District Court Judge Terrence McVerry found that even though the profile was unquestionably "lewd, profane and sexually inappropriate," the school did not have the right to restrict the student’s speech because school officials were not able to establish that the profile caused enough of a disruption on campus.

"The mere fact that the Internet may be accessed at school does not authorize school officials to become censors of the world-wide web," he wrote.

That case is pending in the U.S. 3rd Circuit Court of Appeals.

And another one in Florida:

In Florida, the ACLU sued a principal on behalf of a student who was suspended and removed from her honors class for "cyber-bullying." Katie Evans had created a Facebook page criticizing an English teacher as "the worst teacher I’ve ever met," and invited others to express their "feelings of hatred."

Her attorney, Matthew Bavaro, said the reach of the Web was irrelevant to whether a student is allowed to express themselves freely.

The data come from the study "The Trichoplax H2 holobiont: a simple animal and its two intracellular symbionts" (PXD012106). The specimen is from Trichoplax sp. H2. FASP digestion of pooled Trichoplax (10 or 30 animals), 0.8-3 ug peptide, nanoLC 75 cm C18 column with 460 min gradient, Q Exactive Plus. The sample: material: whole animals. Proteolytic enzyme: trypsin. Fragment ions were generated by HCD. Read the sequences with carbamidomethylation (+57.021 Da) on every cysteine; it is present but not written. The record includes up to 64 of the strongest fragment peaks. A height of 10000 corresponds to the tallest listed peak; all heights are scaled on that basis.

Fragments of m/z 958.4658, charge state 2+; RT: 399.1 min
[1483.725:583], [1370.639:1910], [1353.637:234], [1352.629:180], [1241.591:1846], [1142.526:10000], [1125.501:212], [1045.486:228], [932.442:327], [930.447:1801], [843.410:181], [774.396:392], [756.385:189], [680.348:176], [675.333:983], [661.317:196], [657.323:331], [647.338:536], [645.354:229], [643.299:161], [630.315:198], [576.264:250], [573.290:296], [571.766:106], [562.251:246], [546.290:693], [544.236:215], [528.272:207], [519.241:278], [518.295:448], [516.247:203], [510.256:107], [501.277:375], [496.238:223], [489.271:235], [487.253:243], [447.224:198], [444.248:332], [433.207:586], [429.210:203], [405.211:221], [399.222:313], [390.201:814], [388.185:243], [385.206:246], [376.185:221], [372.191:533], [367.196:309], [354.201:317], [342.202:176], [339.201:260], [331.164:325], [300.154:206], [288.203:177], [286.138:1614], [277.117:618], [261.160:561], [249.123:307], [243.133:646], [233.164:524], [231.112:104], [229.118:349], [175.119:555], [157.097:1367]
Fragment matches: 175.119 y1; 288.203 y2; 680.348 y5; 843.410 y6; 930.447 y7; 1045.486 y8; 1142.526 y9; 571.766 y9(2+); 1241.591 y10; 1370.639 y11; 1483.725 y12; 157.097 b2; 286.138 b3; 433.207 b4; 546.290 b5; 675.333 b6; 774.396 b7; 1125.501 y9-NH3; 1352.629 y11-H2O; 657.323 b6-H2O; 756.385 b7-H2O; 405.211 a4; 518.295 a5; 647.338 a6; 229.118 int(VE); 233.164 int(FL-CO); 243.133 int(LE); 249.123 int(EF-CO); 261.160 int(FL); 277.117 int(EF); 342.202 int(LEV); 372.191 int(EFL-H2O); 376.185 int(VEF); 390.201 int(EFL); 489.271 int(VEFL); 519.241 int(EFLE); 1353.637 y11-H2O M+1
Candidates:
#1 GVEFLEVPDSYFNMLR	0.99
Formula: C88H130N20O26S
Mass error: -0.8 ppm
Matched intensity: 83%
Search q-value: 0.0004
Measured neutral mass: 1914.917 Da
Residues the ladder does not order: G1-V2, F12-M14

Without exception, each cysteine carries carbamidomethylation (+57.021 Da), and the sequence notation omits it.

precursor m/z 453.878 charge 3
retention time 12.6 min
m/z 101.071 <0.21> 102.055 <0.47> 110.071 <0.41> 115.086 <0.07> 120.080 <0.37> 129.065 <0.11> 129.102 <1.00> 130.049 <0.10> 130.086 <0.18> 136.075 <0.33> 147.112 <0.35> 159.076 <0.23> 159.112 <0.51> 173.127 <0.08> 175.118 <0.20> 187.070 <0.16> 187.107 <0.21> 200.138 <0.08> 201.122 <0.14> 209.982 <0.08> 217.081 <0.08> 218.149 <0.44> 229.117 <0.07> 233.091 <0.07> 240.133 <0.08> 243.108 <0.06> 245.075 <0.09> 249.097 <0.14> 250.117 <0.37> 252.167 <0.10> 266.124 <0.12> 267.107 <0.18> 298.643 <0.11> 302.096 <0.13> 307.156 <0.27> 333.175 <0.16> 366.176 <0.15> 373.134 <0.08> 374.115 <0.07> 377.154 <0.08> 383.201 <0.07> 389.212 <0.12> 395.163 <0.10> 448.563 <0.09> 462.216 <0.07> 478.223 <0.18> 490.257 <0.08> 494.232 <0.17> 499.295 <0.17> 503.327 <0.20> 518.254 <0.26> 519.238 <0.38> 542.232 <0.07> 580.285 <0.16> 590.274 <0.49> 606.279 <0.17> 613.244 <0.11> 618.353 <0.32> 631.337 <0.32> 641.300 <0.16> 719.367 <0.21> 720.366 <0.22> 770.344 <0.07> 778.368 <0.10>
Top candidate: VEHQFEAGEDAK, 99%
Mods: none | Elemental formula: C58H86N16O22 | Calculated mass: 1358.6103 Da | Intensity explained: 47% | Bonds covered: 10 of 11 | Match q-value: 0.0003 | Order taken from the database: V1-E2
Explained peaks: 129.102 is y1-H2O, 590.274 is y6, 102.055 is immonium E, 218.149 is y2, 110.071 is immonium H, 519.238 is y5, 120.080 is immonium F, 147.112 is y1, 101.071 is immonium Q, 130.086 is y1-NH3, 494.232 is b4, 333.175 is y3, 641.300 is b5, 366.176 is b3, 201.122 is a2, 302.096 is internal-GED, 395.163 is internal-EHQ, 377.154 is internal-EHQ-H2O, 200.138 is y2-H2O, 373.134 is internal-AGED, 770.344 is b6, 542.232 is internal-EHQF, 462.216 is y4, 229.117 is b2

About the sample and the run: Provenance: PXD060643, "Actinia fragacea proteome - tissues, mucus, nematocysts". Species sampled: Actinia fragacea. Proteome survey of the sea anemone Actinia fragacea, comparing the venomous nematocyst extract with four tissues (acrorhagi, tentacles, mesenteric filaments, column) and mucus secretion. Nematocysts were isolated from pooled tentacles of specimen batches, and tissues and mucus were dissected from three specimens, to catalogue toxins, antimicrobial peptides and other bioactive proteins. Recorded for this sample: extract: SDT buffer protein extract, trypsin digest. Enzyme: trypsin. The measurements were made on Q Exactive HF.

"The audience, whether it’s one person or 1 billion people, doesn’t change that Katie still had a First Amendment right," Bavaro said.

Opinions from courts and law professors seems to be unanimous:

Eugene Volokh, a First Amendment expert and law professor at the University of California, Los Angeles, who has criticized a bill in Congress that would make cyber bullying punishable by as long as two years in prison [said,] "People don’t appreciate how much the First Amendment protects not only political and ideological speech, but also personal nastiness and chatter. … If all cruel teasing led to suicide, the human race would be extinct."

* “Ashamed” probably isn’t the right word. It’s not like I have sleepless nights about it.

** You probably won’t be surprised to find out that the case arises from Beverly Hills, California and that the attorney for the student who posted the video is her father. The girl was awarded $1 in damages and the suspension removed from her record.